Feds weigh new horse policy

From ANIMAL PEOPLE,  July-August 2013:

WASHINGTON D.C.––Are U.S. federal horse policies pivoting toward an end to horse slaughter and greater tolerance for wild horses on the western range,  or toward a revived horse slaughter industry as “final solution” for perceived wild horse overpopulation?

Summer 2013 brought hints that horse issues could swing either way,  depending on what compromises are made to move USDA and Interior appropriations bills through the remainder of the gridlocked 113th Congress. Plans to resume horse slaughter for human consumption advanced in June and July 2013 with USDA approval of slaughter facilities operated by Valley Meat Co. in New Mexico,  Responsible Transportation in Iowa,  and Rains Natural Meats in Missouri.  Pending applications from prospective horse slaughterhouse operators in Tennessee and Oklahoma were expected to be approved soon. 

“We hope that such a plant can also open somewhere in the Pacific Northwest to assist us in dealing with over 12,000 feral horses that are severely damaging our homelands,”  Confederated Yakama Nation Tribal Council chair Harry Smiskin told Jeri Clausen of Associated Press.  The Yakama Nation in March 2013 endorsed a proposal to open a horse slaughterhouse in Hermiston,  Oregon.  

The Yakama Nation have sold wild horses to slaughter at least since 1953,  when the Walla Walla Union Bulletin reported that the tribe had hired a helicopter to help round up 7,000 horses from the Horse Heaven Hills near Kennewick.   This was among the first recorded uses of helicopters in horse capture.

Congress cut off USDA funding for inspecting horse slaughterhouses in 2007,  bringing a hiatus in direct exports of horse meat to Europe and Asia––but surging exports of horses to slaughter in Mexico and Canada encouraged U.S. Senator Roy Blunt of Missouri to introduce a stealth amendment to the 2012 Farm Bill that obliged the USDA to resume the inspections,  thereby allowing horse slaughterhouses to operate.   

The Humane Society of the U.S.,  the Colorado organization Front Range Equine Rescue,  and the Marin County Humane Society,  Horses for Life Foundation,  and Return to Freedom,  all of California,  on July 1,  2013 jointly petitioned for an emergency injunction to block the authorizations to kill horses.  

“The 36-page petition to the U.S. District Court in San Francisco alleges the USDA did not prepare required environmental reviews,” wrote Alan Scher Zagier of Associated Press.

Unfit for consumption

“We have also asked the Missouri Department of Health and Senior Services for a ruling that horse meat,  according to Missouri law,  is unfit for consumption,”  said HSUS Missouri state director Amanda Good.

New Mexico Attorney General Gary King had already declared that horsemeat fits the legal definition of an adulterated food product, because it is often contaminated with drugs used in horse racing and exhibition,  in particular the anti-inflammatory agent phenylbutazone. Residues from phenylbutazone can be harmful and even fatal if ingested by humans.  

King opined that horsemeat “cannot be manufactured, sold or delivered anywhere in New Mexico,”  summarized Albuquerque Journal staff writer Hailey Heinz.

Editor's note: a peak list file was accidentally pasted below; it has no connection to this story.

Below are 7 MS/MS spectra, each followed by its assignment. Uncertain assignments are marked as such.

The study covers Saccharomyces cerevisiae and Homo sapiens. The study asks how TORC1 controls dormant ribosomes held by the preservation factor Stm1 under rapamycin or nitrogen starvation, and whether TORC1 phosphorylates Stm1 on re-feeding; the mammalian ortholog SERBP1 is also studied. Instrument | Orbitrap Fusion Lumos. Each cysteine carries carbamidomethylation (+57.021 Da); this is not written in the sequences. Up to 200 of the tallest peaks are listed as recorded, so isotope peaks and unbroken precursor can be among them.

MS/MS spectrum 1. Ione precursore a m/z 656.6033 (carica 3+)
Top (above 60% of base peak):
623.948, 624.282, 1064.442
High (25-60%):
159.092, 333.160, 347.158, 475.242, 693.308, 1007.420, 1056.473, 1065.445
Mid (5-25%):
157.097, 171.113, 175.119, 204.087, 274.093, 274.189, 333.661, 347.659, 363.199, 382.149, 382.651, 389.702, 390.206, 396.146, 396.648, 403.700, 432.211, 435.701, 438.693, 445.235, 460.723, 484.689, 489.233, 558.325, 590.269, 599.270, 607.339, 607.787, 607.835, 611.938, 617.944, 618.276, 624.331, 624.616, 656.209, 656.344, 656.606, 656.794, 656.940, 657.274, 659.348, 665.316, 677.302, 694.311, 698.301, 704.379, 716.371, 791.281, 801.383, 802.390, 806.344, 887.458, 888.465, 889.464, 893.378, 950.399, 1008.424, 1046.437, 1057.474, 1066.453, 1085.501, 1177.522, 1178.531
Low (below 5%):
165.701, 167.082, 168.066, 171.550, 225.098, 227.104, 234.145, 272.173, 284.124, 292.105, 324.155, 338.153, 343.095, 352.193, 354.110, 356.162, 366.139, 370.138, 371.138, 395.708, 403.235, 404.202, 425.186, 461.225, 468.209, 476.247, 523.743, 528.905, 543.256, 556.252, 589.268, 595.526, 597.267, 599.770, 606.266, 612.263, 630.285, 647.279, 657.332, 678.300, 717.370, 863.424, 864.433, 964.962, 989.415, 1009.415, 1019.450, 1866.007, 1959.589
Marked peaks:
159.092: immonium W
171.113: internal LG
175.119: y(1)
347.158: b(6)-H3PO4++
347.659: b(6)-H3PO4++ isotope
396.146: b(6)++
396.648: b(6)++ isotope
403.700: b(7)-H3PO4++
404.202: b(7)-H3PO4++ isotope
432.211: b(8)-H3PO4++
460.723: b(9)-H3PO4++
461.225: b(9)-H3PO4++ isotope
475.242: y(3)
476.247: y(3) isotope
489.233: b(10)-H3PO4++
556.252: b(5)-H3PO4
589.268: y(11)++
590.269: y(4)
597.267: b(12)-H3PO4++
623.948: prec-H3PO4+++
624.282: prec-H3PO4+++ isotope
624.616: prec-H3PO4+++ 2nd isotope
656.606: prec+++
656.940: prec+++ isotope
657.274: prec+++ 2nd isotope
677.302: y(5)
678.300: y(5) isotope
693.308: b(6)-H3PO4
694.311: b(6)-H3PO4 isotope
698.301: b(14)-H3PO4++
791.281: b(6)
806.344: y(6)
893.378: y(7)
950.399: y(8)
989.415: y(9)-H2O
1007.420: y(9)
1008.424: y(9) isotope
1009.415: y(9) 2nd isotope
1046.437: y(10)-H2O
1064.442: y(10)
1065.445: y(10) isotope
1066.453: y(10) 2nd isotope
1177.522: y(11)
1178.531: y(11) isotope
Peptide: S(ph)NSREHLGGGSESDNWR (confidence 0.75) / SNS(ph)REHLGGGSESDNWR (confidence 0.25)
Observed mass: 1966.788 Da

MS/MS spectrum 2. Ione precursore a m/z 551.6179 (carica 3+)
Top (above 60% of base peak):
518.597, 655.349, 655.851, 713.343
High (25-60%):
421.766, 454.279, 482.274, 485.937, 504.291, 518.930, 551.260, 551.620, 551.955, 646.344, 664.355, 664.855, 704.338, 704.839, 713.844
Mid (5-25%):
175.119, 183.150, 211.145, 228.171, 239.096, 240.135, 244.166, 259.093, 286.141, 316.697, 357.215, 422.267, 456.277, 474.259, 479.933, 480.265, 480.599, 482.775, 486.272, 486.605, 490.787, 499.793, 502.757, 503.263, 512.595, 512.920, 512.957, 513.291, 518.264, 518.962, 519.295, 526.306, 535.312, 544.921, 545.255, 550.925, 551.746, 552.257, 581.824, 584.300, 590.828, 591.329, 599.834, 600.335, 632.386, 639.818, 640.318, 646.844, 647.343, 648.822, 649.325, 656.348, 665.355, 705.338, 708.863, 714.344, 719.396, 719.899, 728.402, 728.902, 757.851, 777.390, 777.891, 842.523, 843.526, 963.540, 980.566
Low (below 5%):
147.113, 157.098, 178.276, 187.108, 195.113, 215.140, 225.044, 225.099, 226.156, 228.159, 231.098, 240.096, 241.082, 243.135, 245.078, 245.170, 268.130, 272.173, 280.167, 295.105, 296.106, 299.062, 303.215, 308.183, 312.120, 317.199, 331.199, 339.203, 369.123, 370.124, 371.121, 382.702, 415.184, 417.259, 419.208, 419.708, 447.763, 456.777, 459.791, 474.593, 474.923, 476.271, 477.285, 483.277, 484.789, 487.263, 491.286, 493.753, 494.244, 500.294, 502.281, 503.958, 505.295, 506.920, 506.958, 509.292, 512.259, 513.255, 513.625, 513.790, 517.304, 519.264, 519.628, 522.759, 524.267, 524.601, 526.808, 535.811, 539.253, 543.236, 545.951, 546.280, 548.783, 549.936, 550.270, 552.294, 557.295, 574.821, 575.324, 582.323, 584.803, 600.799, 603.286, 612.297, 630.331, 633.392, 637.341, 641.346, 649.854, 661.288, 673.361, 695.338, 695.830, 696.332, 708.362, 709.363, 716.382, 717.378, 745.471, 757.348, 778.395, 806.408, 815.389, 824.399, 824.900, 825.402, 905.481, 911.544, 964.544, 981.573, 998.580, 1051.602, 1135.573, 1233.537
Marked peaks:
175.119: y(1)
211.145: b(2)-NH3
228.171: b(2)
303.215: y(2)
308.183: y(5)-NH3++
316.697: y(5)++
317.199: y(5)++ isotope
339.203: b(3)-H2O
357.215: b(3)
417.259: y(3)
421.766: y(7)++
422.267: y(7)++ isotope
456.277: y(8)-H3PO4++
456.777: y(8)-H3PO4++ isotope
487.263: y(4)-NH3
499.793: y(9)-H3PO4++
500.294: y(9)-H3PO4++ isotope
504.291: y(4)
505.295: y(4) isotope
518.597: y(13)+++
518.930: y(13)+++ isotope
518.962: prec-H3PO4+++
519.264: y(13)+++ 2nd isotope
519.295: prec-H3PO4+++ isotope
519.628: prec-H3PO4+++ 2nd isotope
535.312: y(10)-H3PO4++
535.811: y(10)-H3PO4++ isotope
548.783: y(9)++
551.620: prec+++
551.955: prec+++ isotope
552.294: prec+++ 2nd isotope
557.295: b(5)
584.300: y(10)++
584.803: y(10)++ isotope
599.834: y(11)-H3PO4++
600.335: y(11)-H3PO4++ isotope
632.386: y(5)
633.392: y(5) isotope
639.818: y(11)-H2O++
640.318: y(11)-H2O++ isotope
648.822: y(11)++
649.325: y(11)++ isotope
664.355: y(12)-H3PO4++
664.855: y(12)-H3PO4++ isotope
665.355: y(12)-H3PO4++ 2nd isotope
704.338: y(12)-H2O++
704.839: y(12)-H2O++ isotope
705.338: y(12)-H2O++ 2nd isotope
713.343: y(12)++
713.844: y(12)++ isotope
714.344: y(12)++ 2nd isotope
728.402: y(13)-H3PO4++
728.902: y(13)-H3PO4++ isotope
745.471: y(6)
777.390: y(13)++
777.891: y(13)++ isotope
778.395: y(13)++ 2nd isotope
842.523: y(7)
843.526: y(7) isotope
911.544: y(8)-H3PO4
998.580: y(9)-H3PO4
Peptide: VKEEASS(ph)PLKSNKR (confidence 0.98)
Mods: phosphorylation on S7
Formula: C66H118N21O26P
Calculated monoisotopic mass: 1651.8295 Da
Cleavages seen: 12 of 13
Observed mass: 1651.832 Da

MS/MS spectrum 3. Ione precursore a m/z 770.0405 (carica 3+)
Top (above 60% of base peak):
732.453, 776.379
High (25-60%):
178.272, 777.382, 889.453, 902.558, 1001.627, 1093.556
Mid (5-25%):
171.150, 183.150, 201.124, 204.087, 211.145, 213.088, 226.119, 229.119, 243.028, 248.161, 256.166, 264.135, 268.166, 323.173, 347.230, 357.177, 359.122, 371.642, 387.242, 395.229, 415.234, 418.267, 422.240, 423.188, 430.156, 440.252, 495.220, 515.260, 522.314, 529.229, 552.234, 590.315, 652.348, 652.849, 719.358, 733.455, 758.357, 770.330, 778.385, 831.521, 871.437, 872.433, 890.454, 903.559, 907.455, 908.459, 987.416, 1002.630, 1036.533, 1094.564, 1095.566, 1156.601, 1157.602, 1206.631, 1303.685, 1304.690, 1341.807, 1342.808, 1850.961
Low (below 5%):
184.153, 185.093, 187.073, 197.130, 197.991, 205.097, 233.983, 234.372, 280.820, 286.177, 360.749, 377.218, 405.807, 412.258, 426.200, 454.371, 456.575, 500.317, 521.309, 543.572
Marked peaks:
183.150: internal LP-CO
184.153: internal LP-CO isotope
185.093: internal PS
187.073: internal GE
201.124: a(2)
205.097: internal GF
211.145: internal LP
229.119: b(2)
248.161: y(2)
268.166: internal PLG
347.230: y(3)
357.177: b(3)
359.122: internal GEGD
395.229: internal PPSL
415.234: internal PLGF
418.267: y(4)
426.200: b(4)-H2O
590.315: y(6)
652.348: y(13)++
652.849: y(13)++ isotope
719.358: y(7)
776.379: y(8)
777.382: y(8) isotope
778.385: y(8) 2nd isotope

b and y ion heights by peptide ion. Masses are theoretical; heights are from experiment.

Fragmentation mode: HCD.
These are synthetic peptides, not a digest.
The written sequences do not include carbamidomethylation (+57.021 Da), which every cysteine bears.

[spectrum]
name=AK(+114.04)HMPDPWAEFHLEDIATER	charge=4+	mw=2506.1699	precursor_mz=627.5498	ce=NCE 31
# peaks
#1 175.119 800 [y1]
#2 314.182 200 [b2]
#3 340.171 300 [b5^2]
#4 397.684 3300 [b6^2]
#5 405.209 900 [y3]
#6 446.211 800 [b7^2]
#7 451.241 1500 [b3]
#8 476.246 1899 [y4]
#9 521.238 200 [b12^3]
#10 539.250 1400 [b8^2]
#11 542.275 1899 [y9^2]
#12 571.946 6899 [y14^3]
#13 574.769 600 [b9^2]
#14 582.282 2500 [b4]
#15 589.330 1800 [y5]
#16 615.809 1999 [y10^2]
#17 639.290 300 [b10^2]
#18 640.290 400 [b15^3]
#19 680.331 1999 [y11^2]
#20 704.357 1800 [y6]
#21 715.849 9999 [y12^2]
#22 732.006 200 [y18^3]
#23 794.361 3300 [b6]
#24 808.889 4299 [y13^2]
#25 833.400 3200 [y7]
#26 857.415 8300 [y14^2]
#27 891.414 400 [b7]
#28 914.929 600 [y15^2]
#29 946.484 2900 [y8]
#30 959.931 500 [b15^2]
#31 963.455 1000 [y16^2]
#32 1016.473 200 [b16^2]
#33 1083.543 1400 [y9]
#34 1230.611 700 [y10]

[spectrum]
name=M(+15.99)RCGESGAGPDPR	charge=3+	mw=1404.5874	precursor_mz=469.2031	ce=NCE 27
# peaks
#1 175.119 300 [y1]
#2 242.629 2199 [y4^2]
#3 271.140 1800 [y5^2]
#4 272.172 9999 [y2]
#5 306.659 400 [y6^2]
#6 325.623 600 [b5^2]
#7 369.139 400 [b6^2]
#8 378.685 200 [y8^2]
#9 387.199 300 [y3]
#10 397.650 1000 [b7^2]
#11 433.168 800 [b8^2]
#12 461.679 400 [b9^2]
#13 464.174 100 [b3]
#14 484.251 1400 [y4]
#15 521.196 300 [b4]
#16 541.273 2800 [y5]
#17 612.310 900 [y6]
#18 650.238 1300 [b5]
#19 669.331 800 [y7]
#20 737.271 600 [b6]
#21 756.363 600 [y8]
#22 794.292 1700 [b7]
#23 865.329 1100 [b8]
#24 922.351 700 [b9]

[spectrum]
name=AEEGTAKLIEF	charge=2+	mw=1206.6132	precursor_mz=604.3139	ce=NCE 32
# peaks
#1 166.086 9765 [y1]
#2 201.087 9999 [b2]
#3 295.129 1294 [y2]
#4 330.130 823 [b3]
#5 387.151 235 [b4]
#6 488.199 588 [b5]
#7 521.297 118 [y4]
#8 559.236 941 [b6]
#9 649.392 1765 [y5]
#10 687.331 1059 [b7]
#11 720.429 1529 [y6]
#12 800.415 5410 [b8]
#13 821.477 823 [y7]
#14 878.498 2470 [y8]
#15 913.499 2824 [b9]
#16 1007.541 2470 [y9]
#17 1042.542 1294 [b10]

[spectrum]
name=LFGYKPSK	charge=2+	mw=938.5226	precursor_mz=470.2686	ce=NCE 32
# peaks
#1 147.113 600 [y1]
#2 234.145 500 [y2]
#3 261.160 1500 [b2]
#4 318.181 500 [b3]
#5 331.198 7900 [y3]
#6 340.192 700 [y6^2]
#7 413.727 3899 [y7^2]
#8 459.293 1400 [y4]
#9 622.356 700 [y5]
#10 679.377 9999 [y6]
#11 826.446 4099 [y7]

Valley Meat Co. attorney A. Blair Dunn responded to Heinz that phenylbutazone is already banned by the U.S. Food & Drug Administration in meat destined for human consumption,  and that accordingly “Valley Meat Co. has an accepted drug testing process.  There’s no substance being used in horses that we don’t have a test for,”  Dunn said.

But the U.S. House of Representatives Appropriations Committee on June 14,  2013 overwhelmingly approved by voice vote a Farm Bill amendment which would suspend USDA funding for horse slaughter for five years.  The U.S. Senate Appropriations Committee adopted a similar amendment six days later.

Only three weeks later the political momentum shifted again when the House passed a Farm Bill that excised the anti-horse slaughter amendment.  Passed along partisan lines,  with no Democrats in favor and only 12 Republicans opposed,  the House version of the Farm Bill is unlikely to advance in the Senate as written.  What may be jettisoned from the Senate version to try to win House approval,  however,  is unclear.

The Maine House of Representatives meanwhile voted 94-49 in favor of a bill that would ban commercial horse slaughter for human consumption within the state,  and would also forbid transporting horses through the state for slaughter in Canada.  Despite the strong lower house support,  the bill died on July 9,  2013 when the Maine Senate adjourned without taking it up.  A similar bill died without a vote in New York state.

Wild horse policy

Wild horses on Native American reservations,   state-managed lands,  and federal land other than land under the jurisdiction of the Bureau of Land Management have never been protected from roundups for slaughter,  like those long conducted by the Yakama Nation.  Wild horses on BLM land,  however,  have been nominally protected since 1971 by the Wild & Free Roaming Horses & Burros Act,  which authorizes the BLM to control the wild horse population by removing horses from the range,  but forbids selling them to slaughter until after the horses have been “titled” to an adopter for at least one year. 

A 2004 stealth rider to an Interior appropriations bill attached by former Montana U.S. Senator Conrad Burns stipulated that “Any excess animal or the remains of an excess animal shall be sold,  if the excess animal is more than 10 years of age,  or the excess animal has been offered unsuccessfully for adoption at least three times…without limitation.”

The Burns amendment appeared to reopen high-volume commerce in wild horses for slaughter,  but has been suspended since 2005 by language included in annual Interior appropriations bills.  About 49,000 of the 100,000 wild horses removed from the range by the BLM during the past 10 years remain in holding facilities.  The BLM wild horse budget has expanded from $20 million per year to $72 million,  of which $42 million is allocated to keep the 49,000 horses in custody.

According to the BLM,  about 31,500 wild horses remain on the range. 

NAS/NRC review

Concluded a 451-page National Academy of Sciences’ National Research Council report released on June 5,  2013,  “Continuing ‘business as usual’ will be expensive and unproductive for the BLM and the public it serves.